Children of Cook Islands
Realizing Children’s Rights in Cook Islands
An archipelago composed of 15 islands in the Pacific, the Cook Islands is an independent state in free association with New Zealand since 1965. Since numerous economic reforms in 1995-1996, a significant part of the population has emigrated to New Zealand each year. The Cook Islands has decided to slow this depopulation, the main concern of the government today, by focusing its politics on education and training.
Realization of Children’s Rights Index :
Yellow level :Satisfactory situation
Life expectancy: 75.5 years
Main problems faced by children in Cook Islands:
After a major crisis in the 1990s, the Cook Islands are now considered the most prosperous country in the island region. In 2012, its growth rate was 3.4% given that GDP per capita in 2009 was 11 544 euros. Its Human Development Index of 0.789 in 2002 is about the 55th place worldwide.
Due to these close ties with New Zealand, the Cook Islands has adopted a system of free and compulsory education for all children aged 5 to 15 years old. In 2010, 98% of children received primary education. It is interesting to note that because the education system is a priority for the government, 47% of students are girls. Also, a voluntary educational system is in place for children aged 3 to 5. However, from secondary education onward, namely, 11 years old, the education rate does not exceed 64% of eligible children. Authorities have expressed concern that there continues to be a high drop out rate for adolescents from secondary or higher education.
In the past handicapped persons were subject to discrimination, especially in education. A welcome change has taken place in the Cook Islands, because handicapped persons have attained equal legal rights. A plan of politics and action aiming to promote integrated education has been developed since 2008.
Even though the infant mortality rate is relatively low (9 in 1000), improvements remain to be made in order to respect a child’s right to health. The lack of sexual education and the weakness of the health system for children have resulted in a relatively high prevalence of sexually transmitted diseases.
The Cook Islands has a large number of adolescent mothers, a direct consequence of sexual abuse, rape, or even incest. The elevated rate of early pregnancies is also due to the difficulty for adolescents younger than 16 in being able to access contraceptive methods as well as the lack of adequate sexual education.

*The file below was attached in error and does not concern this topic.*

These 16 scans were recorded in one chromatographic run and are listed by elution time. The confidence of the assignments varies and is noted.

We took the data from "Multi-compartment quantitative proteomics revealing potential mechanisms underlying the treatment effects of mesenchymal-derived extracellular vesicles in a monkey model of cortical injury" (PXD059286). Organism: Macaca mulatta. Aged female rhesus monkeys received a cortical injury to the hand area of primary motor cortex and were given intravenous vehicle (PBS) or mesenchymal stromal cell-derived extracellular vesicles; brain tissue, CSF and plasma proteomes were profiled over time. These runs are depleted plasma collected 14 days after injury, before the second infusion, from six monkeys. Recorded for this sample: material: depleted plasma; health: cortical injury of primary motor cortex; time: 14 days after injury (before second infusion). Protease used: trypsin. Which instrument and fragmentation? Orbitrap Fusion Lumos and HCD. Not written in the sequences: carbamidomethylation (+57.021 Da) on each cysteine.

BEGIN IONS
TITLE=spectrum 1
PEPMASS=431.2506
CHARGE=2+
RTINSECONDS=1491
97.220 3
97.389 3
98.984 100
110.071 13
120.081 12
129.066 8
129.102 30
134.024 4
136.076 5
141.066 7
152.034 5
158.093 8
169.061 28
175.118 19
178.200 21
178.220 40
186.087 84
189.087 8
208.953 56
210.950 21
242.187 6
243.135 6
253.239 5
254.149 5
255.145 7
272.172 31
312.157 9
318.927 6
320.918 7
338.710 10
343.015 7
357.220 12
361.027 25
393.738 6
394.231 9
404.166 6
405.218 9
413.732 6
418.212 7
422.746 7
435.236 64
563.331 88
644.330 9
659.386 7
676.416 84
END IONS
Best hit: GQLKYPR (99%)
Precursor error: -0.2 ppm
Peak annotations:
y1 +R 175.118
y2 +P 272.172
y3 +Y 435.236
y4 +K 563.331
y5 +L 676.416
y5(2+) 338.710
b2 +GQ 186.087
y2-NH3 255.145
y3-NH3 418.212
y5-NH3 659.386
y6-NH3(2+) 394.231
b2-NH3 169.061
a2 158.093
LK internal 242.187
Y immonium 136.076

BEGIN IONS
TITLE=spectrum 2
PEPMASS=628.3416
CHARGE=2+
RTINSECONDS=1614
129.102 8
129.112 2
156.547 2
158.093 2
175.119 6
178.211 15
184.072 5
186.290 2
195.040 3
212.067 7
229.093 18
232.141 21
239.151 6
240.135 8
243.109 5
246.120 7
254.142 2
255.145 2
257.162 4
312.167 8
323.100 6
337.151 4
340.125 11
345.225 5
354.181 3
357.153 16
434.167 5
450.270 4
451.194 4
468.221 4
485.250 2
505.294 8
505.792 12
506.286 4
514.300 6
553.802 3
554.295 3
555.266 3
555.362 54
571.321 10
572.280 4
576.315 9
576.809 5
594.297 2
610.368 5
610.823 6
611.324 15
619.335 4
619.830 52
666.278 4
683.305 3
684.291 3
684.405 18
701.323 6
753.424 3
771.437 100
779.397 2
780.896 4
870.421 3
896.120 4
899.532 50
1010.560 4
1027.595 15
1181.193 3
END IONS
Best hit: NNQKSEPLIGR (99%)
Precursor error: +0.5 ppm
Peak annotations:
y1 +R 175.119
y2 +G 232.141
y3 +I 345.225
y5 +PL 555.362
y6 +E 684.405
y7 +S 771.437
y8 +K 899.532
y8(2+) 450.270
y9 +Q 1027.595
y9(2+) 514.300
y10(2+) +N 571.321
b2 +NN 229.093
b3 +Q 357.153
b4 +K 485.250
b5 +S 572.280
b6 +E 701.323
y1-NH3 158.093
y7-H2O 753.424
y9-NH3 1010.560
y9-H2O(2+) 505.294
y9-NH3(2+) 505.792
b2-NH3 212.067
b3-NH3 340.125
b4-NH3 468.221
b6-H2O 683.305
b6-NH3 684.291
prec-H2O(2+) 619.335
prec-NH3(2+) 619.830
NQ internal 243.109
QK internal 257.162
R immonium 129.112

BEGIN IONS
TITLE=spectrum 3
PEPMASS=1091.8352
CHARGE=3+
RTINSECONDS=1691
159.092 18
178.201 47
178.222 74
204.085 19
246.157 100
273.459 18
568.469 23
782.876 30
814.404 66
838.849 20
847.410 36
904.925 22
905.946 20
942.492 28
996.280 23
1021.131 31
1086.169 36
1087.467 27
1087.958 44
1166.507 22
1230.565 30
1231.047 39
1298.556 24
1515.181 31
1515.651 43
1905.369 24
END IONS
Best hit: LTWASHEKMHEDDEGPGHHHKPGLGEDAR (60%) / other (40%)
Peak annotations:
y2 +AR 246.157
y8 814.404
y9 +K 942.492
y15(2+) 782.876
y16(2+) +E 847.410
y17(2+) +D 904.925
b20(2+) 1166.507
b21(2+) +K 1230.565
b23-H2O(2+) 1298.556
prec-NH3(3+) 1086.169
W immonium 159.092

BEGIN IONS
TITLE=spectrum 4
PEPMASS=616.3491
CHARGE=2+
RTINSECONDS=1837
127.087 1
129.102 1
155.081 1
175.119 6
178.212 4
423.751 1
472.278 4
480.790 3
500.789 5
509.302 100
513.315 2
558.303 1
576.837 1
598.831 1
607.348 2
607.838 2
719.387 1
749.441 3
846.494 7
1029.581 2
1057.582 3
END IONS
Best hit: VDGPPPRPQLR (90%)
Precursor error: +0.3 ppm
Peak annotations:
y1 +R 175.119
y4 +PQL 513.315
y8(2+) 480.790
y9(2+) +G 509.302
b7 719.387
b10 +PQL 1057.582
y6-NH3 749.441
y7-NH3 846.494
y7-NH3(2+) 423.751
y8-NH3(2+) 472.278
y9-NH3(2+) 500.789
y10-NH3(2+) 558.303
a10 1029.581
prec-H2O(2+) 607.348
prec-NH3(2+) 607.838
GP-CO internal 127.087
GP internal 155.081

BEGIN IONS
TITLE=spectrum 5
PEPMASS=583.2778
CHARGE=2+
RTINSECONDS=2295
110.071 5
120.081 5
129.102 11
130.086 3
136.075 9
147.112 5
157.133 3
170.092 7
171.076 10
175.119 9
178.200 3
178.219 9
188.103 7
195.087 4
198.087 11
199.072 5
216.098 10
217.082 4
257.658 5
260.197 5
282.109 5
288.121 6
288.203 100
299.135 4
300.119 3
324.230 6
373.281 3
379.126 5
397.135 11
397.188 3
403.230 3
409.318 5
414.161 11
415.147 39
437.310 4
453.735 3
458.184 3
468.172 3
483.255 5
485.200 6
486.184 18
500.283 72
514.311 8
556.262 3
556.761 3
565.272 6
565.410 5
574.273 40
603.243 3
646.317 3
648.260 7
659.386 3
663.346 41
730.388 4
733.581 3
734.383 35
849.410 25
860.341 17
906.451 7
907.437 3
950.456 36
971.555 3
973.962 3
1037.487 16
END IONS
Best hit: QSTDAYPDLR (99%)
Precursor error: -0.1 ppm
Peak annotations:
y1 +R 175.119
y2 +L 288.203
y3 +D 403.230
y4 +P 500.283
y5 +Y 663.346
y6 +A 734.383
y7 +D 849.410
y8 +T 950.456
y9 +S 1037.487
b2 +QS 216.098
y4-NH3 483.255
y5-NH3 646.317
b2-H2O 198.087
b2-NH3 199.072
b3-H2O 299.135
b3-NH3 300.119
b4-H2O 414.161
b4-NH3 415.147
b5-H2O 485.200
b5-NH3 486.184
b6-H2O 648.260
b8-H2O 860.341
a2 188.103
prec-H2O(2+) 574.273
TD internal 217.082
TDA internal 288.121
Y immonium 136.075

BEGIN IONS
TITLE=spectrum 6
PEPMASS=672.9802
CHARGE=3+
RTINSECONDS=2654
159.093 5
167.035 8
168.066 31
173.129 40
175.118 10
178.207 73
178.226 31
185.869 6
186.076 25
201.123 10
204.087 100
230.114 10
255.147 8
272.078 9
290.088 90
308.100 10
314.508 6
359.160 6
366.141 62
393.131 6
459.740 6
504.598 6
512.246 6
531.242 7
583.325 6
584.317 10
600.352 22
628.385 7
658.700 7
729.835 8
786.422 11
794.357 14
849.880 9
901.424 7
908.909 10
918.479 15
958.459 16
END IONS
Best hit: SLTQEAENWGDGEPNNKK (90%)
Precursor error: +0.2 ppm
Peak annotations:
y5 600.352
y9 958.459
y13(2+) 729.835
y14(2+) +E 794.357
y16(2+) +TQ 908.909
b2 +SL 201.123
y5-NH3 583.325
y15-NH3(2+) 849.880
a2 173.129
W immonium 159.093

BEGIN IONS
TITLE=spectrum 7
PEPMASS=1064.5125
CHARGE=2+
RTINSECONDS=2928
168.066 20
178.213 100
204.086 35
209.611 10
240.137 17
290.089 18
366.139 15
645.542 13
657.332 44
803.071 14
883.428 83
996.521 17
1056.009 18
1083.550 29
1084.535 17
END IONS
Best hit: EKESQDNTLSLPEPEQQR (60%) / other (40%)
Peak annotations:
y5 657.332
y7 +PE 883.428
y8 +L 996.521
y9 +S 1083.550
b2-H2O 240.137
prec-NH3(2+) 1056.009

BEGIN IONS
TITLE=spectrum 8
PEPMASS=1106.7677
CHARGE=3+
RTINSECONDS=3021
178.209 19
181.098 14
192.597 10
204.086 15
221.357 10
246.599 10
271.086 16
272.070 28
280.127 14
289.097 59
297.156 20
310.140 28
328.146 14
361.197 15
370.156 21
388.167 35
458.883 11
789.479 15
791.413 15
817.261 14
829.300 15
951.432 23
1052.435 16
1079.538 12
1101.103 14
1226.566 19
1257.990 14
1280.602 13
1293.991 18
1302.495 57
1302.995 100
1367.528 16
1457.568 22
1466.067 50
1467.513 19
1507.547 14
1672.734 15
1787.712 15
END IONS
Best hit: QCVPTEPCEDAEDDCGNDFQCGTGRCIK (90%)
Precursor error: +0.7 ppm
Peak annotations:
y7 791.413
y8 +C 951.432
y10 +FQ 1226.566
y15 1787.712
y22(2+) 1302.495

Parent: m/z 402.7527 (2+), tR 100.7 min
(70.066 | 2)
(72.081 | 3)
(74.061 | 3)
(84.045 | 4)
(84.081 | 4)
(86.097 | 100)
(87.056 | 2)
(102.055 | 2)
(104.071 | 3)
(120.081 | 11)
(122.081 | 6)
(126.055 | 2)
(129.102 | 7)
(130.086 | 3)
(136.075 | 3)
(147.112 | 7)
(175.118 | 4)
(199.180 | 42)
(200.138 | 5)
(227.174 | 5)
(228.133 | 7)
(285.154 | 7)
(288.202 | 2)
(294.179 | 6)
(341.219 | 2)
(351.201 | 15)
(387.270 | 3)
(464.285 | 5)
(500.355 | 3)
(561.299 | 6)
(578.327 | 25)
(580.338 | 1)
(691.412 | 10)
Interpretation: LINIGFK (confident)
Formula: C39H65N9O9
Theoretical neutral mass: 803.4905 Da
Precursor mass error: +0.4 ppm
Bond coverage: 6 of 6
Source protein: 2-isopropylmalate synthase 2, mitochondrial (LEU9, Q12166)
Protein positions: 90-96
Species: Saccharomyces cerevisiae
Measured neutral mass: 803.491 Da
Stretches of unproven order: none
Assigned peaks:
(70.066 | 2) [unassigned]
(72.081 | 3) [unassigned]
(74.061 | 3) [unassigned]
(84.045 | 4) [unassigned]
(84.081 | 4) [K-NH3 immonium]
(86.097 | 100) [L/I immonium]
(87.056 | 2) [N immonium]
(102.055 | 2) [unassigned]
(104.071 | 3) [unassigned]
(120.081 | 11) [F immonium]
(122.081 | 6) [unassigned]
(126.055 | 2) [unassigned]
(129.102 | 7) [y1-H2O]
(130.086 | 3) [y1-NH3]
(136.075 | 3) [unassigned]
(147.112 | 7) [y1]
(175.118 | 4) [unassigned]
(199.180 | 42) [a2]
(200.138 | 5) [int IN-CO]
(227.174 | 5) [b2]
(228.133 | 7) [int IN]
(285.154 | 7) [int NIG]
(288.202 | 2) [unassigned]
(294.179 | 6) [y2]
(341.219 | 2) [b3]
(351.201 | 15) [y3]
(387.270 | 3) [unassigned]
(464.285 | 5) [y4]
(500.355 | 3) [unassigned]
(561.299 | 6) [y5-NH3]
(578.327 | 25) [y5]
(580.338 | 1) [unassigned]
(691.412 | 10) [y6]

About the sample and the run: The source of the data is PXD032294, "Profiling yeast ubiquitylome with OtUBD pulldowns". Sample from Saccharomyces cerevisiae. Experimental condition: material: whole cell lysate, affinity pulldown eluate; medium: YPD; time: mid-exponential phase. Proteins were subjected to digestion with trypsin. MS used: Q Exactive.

Furthermore, the Cook Islands Act 1915 bans abortions in cases of incest or rape.
Domestic violence is very prominent in the Cook Islands, stemming mainly from the dominant culture of shame and silence and also the pressure to prevent children from filing complaints. Although officially an average of 8 sexual abuse cases involving children are reported annually, local NGOs are worried that the number is growing. The children most affected are generally between the ages of 10 and 14 years. Even when the police are alerted to this type of violence, generally no legal action is taken because of legislation in force.
NGOs have been alarmed by the sexual exploitation of young girls and the role played by the tourism industry in the rise of prostitution.
According to a study conducted by a local NGO in 2007, child prostitution takes place in a secret, unorganized manner, explaining the lack of exact data. Also, this study revealed that young boys are often sexually exploited by men in exchange for money, alcohol, or even cigarettes. As homosexuality is forbidden and illegal in the Cook Islands, the police are not informed of cases of exploitation of young boys because the boys fear legal reprisal.
The Industrial Relations Officer can and must decide if a child younger than 16 can work. Decision making authority is put into the hands of this Officer. Moreover, it is specified that minors are forbidden to work “in any dangerous activity” with no further elaboration.
The 1973 Marriage Act stipulates that the minimum legal marrying age is 16. It should be noted that children are still able to marry at a younger age as long as they have the consent of a parent or guardian. The Convention on the Rights of the Child only authorizes marriages for those 18 or older. Legislation in the Cook Islands offers little protection in this area.
Access to the Legal System
Access to justice is limited. Indeed, the Crime Act is perceived by the population as inadequate because many acts such as domestic violence, moral abuse, intimidation, rape or domestic property offenses are not considered.
Note that the Cook Islands have abolished the death penalty in November 2007 and replaced by life imprisonment.